"I think the expectations of me are to build a bridge between the disabled who need access and producers and creators who obviously have concerns about protecting their copyright," she said.
Neil Graham is appreciative of the need for Jacqueline Hushion's representation and regards copyright as a significant issue, if not a progressive one.
"Being blind, of course I have a very strong interest in these things personally, but being a software developer, I'm certainly sensitive to publishers' needs to control their intellectual property," acknowledged Neil Graham. "For an electronic text to work, there have to be ways of incorporating effective digital rights-management schemes. I think that's true. On the other hand, I'd like information to be available as freely as possible, especially electronic information because I think electronic information not only benefits the print-disabled community but is a tremendous benefit for the general community as well."
Today, the variety of modalities for the print-disabled community to receive information is wide and broadening. There are synthesizers, which allow one to hear synthesized speech piped through a sound card; there are refreshable Braille displays and Braille pictures; and there are talking book readers that use digital input and XML-based standards rather than tapes.
Many of these technologies have been around for a very long time. Braille displays have been around for almost 25 years and synthesized speech for almost 20, but according to Neil Graham, the most exciting development related to the clearinghouse is the advent of things like XML, which make information interchange and information transformation so much easier.
As for the Council, both Neil Graham and Jacqueline Hushion are eager to face the challenges that lie ahead.
"I'm thrilled and feel privileged to be at the table because I represent the interests of a lot of producers of content. I'm glad to be part of the bridge between the producer/creator community and those who have access issues," said Jacqueline Hushion.
"This is my first year," said Neil Graham. "But I certainly plan to be here for a while, and obviously with the integration of the NLC [National Library of Canada] and the National Archives there's certainly lots of work to be done."
The development of a vision for a clearinghouse for print-disabled Canadians began in 1998 with the report to the Book and Periodical Council entitled Options for Making Published Materials More Accessible to the Visually Impaired.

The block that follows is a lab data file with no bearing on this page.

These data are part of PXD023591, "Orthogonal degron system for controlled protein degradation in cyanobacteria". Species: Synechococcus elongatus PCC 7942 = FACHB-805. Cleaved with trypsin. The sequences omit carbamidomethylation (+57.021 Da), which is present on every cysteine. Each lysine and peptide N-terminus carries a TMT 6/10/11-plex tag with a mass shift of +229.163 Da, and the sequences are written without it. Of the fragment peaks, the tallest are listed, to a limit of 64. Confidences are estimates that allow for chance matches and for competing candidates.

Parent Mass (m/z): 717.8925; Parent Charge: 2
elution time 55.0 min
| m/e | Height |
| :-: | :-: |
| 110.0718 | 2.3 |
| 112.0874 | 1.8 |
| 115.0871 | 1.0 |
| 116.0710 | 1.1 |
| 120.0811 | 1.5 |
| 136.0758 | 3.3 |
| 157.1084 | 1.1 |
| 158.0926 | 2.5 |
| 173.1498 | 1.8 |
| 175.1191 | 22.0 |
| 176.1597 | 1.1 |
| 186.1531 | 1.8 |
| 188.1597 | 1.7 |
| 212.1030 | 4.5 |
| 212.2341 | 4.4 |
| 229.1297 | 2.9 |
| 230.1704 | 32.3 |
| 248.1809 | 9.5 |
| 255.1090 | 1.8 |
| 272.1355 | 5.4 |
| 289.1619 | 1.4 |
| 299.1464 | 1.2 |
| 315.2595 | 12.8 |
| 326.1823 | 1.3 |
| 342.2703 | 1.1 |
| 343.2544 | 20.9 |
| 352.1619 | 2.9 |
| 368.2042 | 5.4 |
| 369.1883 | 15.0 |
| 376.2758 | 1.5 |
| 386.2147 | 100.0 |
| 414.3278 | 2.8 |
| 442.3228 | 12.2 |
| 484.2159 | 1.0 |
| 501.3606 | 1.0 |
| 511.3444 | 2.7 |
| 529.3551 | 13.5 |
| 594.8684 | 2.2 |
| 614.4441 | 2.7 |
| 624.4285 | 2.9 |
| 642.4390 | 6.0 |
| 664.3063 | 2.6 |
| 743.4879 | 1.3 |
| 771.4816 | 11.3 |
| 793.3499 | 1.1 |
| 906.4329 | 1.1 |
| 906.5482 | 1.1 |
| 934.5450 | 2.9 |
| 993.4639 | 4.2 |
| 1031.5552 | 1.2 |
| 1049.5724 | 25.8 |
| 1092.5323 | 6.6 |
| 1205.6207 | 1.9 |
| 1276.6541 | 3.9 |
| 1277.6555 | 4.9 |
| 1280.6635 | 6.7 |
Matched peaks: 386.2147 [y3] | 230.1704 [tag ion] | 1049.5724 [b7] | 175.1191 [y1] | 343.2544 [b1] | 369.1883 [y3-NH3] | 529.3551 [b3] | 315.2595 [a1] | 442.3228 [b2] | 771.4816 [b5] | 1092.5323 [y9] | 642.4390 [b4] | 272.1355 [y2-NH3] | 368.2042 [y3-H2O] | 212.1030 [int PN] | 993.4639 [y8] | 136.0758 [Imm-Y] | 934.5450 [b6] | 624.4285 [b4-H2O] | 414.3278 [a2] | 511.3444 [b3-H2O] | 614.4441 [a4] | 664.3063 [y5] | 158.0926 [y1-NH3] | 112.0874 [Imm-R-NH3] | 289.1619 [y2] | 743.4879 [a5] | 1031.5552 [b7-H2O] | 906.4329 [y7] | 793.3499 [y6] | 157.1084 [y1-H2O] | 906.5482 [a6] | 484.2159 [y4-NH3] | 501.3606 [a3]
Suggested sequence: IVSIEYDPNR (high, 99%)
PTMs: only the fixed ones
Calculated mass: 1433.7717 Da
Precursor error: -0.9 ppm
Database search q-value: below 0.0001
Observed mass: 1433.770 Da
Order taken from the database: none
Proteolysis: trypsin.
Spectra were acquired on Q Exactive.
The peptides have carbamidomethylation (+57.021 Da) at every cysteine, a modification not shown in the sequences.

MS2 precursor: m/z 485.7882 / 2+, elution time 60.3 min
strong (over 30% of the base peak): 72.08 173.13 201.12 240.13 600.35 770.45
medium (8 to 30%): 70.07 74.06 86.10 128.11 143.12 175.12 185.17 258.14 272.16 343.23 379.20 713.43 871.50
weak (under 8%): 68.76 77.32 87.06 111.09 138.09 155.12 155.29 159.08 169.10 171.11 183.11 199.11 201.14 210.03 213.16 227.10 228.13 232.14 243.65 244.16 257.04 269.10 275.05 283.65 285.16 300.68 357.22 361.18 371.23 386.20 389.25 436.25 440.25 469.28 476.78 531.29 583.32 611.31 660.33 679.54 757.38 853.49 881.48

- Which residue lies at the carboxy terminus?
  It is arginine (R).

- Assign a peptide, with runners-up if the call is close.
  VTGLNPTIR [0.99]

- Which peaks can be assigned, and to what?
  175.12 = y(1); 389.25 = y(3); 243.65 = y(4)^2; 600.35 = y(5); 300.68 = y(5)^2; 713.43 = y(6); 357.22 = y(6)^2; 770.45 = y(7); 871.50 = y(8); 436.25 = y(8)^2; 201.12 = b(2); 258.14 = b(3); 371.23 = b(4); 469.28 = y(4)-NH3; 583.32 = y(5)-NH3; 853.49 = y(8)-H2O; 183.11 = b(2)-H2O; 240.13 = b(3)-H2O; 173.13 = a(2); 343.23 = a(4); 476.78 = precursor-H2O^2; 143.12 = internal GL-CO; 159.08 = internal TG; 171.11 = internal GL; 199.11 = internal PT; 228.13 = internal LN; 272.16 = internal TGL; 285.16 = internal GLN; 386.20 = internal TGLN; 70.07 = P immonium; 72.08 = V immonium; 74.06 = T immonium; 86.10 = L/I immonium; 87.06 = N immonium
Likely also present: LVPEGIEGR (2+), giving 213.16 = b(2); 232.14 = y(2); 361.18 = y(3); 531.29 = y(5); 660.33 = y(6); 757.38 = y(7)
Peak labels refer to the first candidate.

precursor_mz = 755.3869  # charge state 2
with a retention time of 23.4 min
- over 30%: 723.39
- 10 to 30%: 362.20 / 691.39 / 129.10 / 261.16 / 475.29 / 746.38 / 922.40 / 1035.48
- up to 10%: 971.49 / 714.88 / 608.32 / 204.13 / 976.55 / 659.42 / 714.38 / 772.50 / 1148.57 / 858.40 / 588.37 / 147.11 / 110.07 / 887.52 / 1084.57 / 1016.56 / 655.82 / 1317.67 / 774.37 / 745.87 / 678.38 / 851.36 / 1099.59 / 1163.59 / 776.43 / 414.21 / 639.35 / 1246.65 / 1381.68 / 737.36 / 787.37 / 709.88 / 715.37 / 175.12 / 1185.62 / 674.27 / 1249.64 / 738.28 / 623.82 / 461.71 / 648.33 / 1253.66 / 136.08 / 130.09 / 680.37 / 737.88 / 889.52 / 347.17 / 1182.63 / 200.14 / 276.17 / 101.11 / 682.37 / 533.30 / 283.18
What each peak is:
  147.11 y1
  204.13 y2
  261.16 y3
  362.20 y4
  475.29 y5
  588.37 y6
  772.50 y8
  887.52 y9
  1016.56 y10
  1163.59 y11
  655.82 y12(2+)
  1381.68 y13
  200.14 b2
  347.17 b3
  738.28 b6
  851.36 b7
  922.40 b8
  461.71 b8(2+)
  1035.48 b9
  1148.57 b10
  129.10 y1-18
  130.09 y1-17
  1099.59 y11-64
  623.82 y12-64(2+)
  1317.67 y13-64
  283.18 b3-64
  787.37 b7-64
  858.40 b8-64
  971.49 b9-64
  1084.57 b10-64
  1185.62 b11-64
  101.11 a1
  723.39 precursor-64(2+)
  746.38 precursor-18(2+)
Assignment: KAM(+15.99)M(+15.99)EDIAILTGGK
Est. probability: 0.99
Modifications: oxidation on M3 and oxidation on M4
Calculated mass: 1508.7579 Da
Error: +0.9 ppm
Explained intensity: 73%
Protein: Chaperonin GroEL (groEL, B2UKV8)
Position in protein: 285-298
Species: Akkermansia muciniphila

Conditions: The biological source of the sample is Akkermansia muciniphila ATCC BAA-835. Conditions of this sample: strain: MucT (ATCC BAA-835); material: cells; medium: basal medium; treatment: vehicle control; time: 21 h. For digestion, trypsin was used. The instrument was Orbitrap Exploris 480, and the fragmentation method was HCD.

In 2000, the Task Force on Access to Information for Print-Disabled Canadians submitted the report Fulfilling the Promise: Report of the Task Force on Access to Information for Print-Disabled Canadians www.collectionscanada.gc.ca/accessinfo/005003-4300-e.html in which it recommended that the Government of Canada establish and fund a clearinghouse for e-text to which Canadian publishers must make their works available.
As a result of this recommendation, the Council on Access to Information for Print-Disabled Canadians is engaged in the development of a pilot project for a clearinghouse for e-text through which Canadian publishers make their works available to alternate format producers. The Council is also involved in initiatives designed to facilitate interlibrary loans and encourage the sharing of materials in alternate formats. The aim is to have as much material as possible - in the appropriate format - in the hands of print-disabled Canadians in a timely and affordable manner.
The Clearinghouse Will
The full report Vision and Implementation Plan for a Clearinghouse for Print-Disabled Canadians can be found on the Council on Access to Information for Print-Disabled Canadians' Website at www.collectionscanada.gc.ca/accessinfo/005003-3000-05-2003-e.html.
Library and Archives Canada supports the work of the Council on Access to Information for Print-Disabled Canadians and its efforts to ensure that access to information is a reality for all Canadians. For more information on the Council, contact:
Council on Access to Information for Print-Disabled Canadians Secretariat:
Library and Archives Canada
395 Wellington Street
Ottawa ON K1A 0N4